Part 129 – Those Who Defend
The sun had not yet risen over the horizon in the east. The land was dark as was the road westward. The early signs of light began to peak from the east, as the stars above began to fade from the dark backdrop of night and the slightest hints of indigo began phasing in the east. A thick mist hung over the lands as the surrounding ruins of rich Arnorian estates were barely seen in the thick muck of dense fog hanging in the valley past the vale of the Fields of Fornost.
Traveling west on the early morning road from the Fields of Fornost were Eotheron, Sergee and Estonethiel. They followed the trail of the elves who had already crossed much earlier that morning. The three, at last, reached the Canadiach before the break of dawn. They were greeted by a man from Trestlebridge who approached from the north.
“Good morning, travelerse,” the man said to the three travelers. “You are the rest of the company of elves that passed through here a few hours past, are you not?”
“Yes,” Sergee said. “I trust Eleswith has made it here.”
“She has,” the man from Trestlebridge said. “She was the one who recruited us to join her not but a few days ago. Quite the noble woman she is,” he gave a smile. “Her actions continue to amaze us. I am Alf Grimble. I am the healer of Trestlebridge.”
“A healer out on guard?” Eotheron said in shock.
“It is a desperate time for us, my friend,” Alf said. “Most of us have taken time to guard as senturies for our encampment.”
“We have made ourselves a camp in the fields just below the hills of Ost Forod,” Alf said. “It appears the enemy has employed the men and women of Ost Forod to bring them food. We planned to overtake their little operation in Ost Forod but we did not want the full garrison of Annuminas to overtake us. So we lay low in the shadow of the hill, hoping the enemy does not spot us. So far they have not.” They trotted their away north from the Canadiach.
“Is there anything you know about what we are up against in the city?” Eotheron asked.
“We sent a few willing elves to scout the city from the nearby hills. They have yet to report back to us,” Alf said. “We know not much else other than them using food from Ost Forod. A woman turned up on the shores of Tinnudir a few days back. She seemed delirious, silently babbling to herself and crying uncontrollably at times.”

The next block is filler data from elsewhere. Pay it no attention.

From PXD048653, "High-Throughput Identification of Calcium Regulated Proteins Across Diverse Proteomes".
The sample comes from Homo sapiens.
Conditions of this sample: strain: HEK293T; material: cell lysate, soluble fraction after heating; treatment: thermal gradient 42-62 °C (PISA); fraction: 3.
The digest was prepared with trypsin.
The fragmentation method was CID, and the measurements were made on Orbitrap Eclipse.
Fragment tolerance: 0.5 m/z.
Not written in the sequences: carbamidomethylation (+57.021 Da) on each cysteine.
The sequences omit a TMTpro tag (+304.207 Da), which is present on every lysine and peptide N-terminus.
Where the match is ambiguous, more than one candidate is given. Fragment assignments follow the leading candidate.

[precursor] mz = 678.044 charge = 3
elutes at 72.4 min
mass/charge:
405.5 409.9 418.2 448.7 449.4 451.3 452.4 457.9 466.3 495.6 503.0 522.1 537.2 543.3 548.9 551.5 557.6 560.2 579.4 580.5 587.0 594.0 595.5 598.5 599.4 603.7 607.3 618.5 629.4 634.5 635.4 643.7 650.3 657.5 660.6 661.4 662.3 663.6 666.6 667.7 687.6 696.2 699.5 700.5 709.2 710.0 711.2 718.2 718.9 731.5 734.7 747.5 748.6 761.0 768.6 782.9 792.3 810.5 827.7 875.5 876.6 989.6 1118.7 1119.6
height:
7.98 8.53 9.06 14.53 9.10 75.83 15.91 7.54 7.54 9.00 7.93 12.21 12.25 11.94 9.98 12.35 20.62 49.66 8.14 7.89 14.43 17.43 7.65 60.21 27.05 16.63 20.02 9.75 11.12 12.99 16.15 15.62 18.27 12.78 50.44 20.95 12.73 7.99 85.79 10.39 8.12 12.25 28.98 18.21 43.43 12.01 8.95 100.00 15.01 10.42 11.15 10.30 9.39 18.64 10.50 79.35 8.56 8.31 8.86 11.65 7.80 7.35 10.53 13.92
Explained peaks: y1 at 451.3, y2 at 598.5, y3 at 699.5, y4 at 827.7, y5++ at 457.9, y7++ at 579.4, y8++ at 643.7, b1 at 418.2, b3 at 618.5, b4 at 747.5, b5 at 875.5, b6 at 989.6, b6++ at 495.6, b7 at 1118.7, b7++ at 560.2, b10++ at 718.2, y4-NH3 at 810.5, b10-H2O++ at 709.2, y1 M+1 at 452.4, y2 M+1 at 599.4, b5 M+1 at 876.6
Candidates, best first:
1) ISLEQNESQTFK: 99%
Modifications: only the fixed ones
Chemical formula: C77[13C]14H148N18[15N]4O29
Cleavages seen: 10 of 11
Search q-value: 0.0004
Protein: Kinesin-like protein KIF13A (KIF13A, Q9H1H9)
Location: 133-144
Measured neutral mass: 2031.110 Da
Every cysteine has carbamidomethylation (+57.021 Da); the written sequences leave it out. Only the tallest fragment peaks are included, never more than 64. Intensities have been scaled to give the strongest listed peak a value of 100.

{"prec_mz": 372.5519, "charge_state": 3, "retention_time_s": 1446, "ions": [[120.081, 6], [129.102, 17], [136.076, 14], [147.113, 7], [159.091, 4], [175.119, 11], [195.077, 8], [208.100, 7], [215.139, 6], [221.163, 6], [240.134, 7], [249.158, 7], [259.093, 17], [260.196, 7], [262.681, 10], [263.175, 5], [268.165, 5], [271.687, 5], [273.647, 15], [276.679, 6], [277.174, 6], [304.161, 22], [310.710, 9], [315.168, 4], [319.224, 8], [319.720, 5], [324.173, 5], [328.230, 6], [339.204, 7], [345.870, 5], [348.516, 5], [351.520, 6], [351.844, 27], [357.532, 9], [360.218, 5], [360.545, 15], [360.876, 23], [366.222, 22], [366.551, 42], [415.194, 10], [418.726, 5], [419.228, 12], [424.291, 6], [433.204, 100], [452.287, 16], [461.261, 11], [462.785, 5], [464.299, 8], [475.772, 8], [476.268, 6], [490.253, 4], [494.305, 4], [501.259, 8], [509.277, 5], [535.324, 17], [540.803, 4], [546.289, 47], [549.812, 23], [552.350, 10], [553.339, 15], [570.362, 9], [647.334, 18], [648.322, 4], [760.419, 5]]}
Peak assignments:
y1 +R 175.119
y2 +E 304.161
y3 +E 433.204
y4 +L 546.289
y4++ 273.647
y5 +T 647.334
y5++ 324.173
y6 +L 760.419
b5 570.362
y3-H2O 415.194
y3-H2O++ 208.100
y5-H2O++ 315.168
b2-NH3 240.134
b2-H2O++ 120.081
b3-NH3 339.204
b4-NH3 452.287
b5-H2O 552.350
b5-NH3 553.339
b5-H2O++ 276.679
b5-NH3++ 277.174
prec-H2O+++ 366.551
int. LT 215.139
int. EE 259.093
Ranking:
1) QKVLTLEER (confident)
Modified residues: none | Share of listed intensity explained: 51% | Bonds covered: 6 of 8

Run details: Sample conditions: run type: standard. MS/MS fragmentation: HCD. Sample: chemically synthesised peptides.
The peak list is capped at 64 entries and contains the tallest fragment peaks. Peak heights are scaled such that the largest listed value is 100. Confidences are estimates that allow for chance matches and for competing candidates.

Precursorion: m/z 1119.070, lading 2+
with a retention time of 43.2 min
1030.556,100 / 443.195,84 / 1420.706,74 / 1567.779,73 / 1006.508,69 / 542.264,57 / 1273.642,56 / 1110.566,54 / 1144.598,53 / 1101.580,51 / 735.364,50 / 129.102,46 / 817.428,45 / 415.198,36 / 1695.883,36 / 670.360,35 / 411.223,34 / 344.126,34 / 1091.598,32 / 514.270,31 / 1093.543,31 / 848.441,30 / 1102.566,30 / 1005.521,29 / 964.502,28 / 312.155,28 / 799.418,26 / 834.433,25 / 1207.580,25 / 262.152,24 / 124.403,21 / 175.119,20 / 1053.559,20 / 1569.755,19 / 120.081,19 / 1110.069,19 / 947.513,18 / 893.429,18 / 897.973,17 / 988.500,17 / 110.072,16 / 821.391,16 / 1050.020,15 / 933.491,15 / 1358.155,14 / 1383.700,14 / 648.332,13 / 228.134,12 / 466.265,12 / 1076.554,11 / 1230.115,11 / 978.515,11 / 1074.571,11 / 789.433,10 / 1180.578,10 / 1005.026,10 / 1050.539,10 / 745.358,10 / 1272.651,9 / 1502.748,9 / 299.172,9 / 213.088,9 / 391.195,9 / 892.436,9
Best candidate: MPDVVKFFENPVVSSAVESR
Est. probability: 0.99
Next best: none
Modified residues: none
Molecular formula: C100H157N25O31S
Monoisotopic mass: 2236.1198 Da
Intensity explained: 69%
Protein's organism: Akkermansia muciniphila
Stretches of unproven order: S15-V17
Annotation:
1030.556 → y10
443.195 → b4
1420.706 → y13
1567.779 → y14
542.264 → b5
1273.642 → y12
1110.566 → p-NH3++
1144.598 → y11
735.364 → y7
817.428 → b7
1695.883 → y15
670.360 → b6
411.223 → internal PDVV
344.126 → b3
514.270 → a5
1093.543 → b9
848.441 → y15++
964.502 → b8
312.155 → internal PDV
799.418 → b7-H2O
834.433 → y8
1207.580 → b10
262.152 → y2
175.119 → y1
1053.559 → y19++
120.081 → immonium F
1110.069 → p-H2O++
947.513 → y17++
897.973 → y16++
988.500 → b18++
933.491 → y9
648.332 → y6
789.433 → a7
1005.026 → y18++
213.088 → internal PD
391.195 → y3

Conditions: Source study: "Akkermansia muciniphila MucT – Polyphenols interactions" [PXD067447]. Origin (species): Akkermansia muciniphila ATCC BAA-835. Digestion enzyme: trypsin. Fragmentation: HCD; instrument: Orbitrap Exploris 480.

“I she a surviver of the city?” Sergee asked.
“That is what Eleswith believes,” he said. “She has not been able to get much out of her.”
The four arrived at the camp of the host of men and elves. It was situated amongst ruins along the shore and was very inconspicuous. It was meant to be that way. The tents were much like the tents of the rangers, dark green triangular tents or leantos quickly made of available sticks and plants close by. None there where had special markings or signs. They were only meant to do one thing. To hide all who were supposed to live inside of it. Most of the men and women were busy working on weapons; sharpening them and forging the arrows with sticks and feathers for fletching gathered all about the surrounding land.
At last, Eleswith came to the three, “You made it!” she said as she gave each a hug of gratefulness. “The rangers arrived a couple of days ago. They gave us these tents and just left. I believe they said they would scout out the pass between the path from Evendim to Forochel. Why they would do that I know not.”
“I know why,” said Eotheron in a hurry. “Together, we closed the enterances from Angmar to the North Downs. Now the only path to come here is from the path from Forochel.”
“That makes sense,” Eleswith said. “They nothing of their intent with me.”
“Have you heard from Theomin?” Sergee asked.